And that’s exactly what we did. Right after talking to the general, I got in touch with the President, the President delivered the message, and informed the Russian side that we were indeed declaring a unilateral ceasefire. I went to Tbilisi and announced it. Later, the President addressed the nation through a televised interview. Meanwhile, the Russian envoy reached Tskhinvali.
What happened after that is that the shelling and annihilation of Georgian villages continued, unfortunately. We were showing restraint when two, then three, were destroyed, when our people were wounded. The tipping point truly came when three different sources confirmed that extra troops were moving in the Roki tunnel, from the Russian Federation, with armed vehicles, tanks and a substantial number of troops, all entering the region of Dzhava. We later discovered they were coming to Tskhinvali. So while we were showing restraint, while our people were dying, while our villages were burning, we discovered that more troops were entering the conflict zone. I’ll hand over to the Prime Minister for more information.
GURGENIDZE: Let me try to get back to the timeline here. So after the unsuccessful trip, in the evening, President Saakashvili unilaterally pledged a ceasefire in a televised address at about 7.10 p.m. At around 8.30 p.m., the Georgian village of Avnevi in South Ossetia again came under heavy fire from South Ossetian militias. The village was pretty much totally destroyed as a result. The separatists fired at a Georgian village at around 10.30 p.m. Again, all the while, the government forces were unilaterally observing the ceasefire.
Then the separatist forces opened fire at all Georgian positions around Tskhinvali, at around 11.30 p.m., including the villages of Tamarasheni and Kurta. This was a massive attack, involving howitzers, 120mm heavy artillery units, long range, were used – unprecedented. We have evidence of that as well. Anything larger than the 80mm calibre has always been disallowed.
Finally, there were confirmed reports that a massive column, up to 150 units, had come through the Roki tunnel and was crossing the Georgian-Russian border from the Russian side. However reluctantly, the commander-in-chief then made a decision to defend Georgian villages.
What’s interesting is that essentially, it appears that a choice was made that South Ossetia was the easiest region in which to flare up violence. I’ll be happy to take questions now.
Anne Penketh, The Independent: This is a question for the Prime Minister. You say that the commander took the decision to retaliate on the 7th. The next day, then. Did he go on television on August the 8th before the attacks took place in Tskhinvali?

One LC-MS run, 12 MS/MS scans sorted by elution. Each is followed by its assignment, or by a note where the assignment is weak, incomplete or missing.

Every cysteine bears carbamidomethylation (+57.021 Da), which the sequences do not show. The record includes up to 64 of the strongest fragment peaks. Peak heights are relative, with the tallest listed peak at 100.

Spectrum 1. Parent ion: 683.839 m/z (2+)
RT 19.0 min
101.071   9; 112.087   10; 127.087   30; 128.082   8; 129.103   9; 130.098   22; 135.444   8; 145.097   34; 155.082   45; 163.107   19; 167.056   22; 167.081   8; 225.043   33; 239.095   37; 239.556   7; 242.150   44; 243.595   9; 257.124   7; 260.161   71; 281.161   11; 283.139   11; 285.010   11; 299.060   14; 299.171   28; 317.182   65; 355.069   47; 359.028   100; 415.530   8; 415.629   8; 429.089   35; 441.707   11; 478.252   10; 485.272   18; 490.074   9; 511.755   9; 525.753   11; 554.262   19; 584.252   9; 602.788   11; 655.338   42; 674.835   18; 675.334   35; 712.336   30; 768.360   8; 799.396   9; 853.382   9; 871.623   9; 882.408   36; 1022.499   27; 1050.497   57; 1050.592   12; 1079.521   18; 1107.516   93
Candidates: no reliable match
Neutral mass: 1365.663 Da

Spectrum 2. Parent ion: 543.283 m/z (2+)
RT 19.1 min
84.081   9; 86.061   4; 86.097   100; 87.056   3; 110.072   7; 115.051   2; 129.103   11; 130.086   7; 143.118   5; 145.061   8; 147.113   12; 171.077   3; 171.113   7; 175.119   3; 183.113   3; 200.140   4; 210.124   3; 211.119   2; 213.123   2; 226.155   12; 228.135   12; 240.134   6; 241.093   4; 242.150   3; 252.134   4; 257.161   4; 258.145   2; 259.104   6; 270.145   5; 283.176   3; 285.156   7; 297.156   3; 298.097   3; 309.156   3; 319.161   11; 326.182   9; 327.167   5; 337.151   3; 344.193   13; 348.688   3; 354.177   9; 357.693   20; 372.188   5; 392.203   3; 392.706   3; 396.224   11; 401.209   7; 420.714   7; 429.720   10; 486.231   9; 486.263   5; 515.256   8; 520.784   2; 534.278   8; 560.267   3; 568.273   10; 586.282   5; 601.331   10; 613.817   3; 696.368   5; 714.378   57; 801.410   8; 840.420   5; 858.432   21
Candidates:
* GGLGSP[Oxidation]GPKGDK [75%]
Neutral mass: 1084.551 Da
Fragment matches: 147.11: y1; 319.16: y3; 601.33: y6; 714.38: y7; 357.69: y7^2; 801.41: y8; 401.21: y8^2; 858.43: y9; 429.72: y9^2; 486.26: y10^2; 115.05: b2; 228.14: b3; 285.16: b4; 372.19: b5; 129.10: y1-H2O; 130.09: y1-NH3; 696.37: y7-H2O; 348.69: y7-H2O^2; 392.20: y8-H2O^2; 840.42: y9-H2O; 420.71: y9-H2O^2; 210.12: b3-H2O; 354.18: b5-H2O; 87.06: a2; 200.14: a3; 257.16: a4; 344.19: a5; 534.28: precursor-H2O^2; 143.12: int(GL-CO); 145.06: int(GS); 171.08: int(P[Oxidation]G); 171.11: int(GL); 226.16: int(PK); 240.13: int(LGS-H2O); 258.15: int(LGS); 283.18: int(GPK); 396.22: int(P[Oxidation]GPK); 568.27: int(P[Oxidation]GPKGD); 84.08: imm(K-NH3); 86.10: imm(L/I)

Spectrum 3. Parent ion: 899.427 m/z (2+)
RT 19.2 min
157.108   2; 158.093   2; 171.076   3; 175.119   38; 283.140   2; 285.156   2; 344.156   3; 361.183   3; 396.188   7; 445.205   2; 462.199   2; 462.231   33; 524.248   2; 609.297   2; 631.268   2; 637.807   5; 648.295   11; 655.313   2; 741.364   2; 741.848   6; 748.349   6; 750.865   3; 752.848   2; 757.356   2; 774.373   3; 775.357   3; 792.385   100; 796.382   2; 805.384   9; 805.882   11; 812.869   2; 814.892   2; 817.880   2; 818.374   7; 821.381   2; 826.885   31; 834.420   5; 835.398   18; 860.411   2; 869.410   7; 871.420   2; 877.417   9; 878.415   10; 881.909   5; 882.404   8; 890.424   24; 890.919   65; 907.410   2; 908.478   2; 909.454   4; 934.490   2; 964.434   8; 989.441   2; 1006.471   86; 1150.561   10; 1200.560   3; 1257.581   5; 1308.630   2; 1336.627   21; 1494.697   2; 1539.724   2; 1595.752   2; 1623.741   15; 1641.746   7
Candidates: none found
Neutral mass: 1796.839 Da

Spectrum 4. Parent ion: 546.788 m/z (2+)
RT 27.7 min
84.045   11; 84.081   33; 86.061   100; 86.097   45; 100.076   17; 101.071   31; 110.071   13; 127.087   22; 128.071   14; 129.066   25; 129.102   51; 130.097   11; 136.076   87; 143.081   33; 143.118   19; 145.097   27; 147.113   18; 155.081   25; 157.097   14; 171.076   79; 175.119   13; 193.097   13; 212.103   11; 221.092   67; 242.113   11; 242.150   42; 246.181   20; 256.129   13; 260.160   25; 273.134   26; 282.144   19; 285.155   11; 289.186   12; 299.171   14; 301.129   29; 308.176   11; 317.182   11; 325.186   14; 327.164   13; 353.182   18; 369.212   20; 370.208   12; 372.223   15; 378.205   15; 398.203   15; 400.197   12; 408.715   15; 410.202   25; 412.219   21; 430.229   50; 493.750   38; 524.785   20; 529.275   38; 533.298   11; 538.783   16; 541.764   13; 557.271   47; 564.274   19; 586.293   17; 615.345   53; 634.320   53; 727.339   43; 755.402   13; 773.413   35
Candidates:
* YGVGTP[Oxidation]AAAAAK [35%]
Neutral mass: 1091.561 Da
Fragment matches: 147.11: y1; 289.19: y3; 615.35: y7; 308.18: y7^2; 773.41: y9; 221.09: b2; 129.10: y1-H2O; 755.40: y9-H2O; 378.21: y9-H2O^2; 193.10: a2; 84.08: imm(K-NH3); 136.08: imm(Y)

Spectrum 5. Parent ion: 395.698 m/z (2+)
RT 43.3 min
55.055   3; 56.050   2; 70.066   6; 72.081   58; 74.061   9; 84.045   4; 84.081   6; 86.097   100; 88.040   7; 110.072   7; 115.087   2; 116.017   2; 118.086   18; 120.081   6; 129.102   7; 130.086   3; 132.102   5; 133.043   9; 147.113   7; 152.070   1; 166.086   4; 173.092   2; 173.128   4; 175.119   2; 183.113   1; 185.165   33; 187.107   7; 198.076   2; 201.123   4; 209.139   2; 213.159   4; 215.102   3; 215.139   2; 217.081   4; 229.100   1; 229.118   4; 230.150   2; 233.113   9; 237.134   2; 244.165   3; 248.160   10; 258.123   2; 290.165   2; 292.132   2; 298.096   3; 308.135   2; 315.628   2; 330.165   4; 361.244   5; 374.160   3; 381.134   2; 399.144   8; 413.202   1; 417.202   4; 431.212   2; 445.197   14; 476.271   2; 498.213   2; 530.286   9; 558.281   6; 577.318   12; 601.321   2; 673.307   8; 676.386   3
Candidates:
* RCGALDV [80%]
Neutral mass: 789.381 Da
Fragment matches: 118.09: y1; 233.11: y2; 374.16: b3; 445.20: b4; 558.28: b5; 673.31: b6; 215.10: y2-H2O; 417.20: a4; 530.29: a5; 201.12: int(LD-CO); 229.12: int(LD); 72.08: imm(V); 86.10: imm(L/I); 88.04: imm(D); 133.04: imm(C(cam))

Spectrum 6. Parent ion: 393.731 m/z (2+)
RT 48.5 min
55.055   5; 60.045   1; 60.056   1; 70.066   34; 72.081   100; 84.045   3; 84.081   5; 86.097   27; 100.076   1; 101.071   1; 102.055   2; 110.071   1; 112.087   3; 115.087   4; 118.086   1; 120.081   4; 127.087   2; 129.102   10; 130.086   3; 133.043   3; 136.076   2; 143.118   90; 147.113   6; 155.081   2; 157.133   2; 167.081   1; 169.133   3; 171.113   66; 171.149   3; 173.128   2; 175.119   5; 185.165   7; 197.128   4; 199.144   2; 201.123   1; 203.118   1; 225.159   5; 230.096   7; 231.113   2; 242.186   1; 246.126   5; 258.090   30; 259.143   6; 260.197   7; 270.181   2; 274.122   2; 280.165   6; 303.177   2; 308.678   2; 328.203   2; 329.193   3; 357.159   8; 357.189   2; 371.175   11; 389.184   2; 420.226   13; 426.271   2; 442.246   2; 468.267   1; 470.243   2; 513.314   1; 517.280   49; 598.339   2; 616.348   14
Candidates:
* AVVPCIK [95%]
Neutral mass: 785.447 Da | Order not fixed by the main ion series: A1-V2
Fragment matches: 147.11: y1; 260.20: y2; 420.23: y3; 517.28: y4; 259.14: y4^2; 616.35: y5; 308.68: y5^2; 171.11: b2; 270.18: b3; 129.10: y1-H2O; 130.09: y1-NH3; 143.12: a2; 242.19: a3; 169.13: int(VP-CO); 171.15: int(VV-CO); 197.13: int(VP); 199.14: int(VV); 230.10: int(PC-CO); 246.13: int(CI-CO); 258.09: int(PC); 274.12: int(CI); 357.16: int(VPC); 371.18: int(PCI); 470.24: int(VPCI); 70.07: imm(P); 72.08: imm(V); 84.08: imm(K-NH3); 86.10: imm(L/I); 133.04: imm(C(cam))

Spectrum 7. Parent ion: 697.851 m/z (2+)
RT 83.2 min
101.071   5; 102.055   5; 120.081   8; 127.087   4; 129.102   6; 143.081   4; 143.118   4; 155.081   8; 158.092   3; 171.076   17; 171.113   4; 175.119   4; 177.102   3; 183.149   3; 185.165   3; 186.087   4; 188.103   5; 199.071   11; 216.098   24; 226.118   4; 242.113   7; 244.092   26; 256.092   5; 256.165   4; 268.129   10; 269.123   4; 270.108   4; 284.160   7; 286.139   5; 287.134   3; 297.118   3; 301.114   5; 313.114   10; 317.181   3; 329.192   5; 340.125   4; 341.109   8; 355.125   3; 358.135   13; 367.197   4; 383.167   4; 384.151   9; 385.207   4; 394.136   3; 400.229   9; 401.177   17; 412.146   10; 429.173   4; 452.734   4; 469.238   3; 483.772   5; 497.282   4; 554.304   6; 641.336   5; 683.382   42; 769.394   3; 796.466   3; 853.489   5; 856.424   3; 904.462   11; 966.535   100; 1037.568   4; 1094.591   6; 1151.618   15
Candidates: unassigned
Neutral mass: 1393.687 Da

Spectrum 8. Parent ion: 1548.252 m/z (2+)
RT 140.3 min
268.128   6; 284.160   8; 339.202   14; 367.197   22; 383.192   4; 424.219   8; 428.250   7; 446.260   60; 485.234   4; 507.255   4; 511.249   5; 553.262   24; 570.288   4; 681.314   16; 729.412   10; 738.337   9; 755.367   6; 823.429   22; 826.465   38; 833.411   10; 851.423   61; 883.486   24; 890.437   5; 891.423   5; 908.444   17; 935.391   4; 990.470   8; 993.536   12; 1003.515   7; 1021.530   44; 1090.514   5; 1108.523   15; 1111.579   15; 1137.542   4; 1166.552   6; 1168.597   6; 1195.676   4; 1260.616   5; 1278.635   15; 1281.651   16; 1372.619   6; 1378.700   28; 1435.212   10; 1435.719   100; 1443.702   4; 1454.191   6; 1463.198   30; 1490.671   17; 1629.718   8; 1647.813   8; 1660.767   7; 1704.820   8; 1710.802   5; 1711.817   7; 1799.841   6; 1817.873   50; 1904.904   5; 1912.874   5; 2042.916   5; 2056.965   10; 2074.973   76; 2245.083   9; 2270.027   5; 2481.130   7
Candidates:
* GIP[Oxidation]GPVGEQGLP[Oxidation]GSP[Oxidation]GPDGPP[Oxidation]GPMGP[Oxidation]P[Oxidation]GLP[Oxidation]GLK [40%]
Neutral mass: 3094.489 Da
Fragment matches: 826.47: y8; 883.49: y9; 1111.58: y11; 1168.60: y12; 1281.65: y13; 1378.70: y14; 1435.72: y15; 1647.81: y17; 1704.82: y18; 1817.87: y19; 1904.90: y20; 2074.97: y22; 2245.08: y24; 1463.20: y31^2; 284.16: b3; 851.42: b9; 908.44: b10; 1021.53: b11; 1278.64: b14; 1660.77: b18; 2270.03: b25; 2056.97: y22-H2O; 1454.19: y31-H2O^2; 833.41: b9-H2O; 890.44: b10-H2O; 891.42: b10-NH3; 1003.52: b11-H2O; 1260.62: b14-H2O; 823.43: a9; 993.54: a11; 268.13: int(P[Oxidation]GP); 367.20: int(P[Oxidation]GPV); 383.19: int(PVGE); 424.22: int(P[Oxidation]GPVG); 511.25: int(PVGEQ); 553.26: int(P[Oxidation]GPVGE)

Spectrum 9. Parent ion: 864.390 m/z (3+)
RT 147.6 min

GURGENIDZE: On the evening of the 7th, for the first time since the 1990s, two Georgian peacekeepers were killed, six more were injured. Later, the intelligence emerged that this large column of vehicles had entered the Roki tunnel, crossing the border. It was at that point that, with the military commanders, he made the decision to retaliate.
Quentin Peel, Financial Times: I wanted to ask about that Georgian retaliation on the night of the 7th, because reports on the Ossetian side suggest that the whole exercise lasted for twelve to fourteen hours. Is that correct?
GURGENIDZE: No, that’s not correct, actually. The Georgian television channels started reporting the events live, so those tapes obviously exist. First, two or three points outside of Tskhinvali were suppressed. As far as the fire points in Tskhinvali are concerned, military reports suggest around four two five hours. And that’s when the Georgian forces entered the town of Tskhinvali, after suppressing the fire points. They were located near the base of the Russian peacekeeping battalion, also around the buildings of the so-called “Ministries of Defence and the Interior.” The military entered Tskhinvali about five hours after that. It is at that point that they were bombarded by the Russians, in Tskhinvali itself.
Around 3000 Georgian infantry at that point entered the city, then had to leave it after only four hours because of the very heavy Russian bombardment. This is in the early morning hours of the 8th. Between dawn and around eleven o’clock. They had to leave to avoid heavy casualties. It’s very interesting how so much Russian firepower arrived so quickly. Then the Georgian infantry entered Tskhinvali for the second time at 3 p.m. This was on the 8th of August, but only managed to stay there until 10 p.m. because of airstrikes and heavy artillery fire from the Russian side. At around 10 p.m. on the 8th, having sustained severe casualties, they had to retreat again. So two entries occurred on the 8th, each causing heavy Russian attacks.
At around 6 a.m. the Georgian forces blew up the Kurta bridge. A column of the Russian troops that had entered the previous night from the Roki tunnel was there, so a couple of their vehicles were blown up as well. They were about 200km from the nearest base in Russia. This is a heavy armoured column, moving slowly, on very rugged terrain. Think about how many hours of preparation, assembly, then marching, it would take for that column, moving at that speed on rugged terrain to be at the Kurta bridge at six in the morning. If that isn’t a premeditated invasion, I don’t know what is.
Nicola Smith, Sunday Times: I was wondering if you could tell us a bit more about the contact you had with Washington on the evening of the 7th and 8th of August, who you spoke to and what message they were sending you.
YAKOBASHVILI: **GARBLED** They were saying all the time that “you Georgians are too focused on Russia all the time.” We showed them Georgian villages that had been shelled. We showed what kind of artillery was used, and everyone had a chance to see what was going on in the villages. Police stations were not bombed nearly as much as civilian houses, churches and so on. Of course the Georgian President was with the world leaders and international organisations – NATO, the EU and others – and informing them about developments in the region.
Clifford Levy, New York Times: Can you tell us what the state of play is today? We’ve also heard reports that Russian armour is in Zugdidi, and what that means.
GURGENIDZE: Well, we’re wondering the same thing. It’s a rather large column of Russian armour, over 100 pieces. We have no idea what they’re doing there, why they’re moving, where they’re going, with what purpose, why such heavy force – we just don’t know. One explanation could be that they’re trying to rattle the civilian population because despite the massive and widespread human suffering since the conflict begain, despite the looting, pillaging and marauding of the civilian population, Georgians are hanging on.
**THE REST OF THE CONVERSATION IS GARBLED, AND THE RECORDING WAS STOPPED**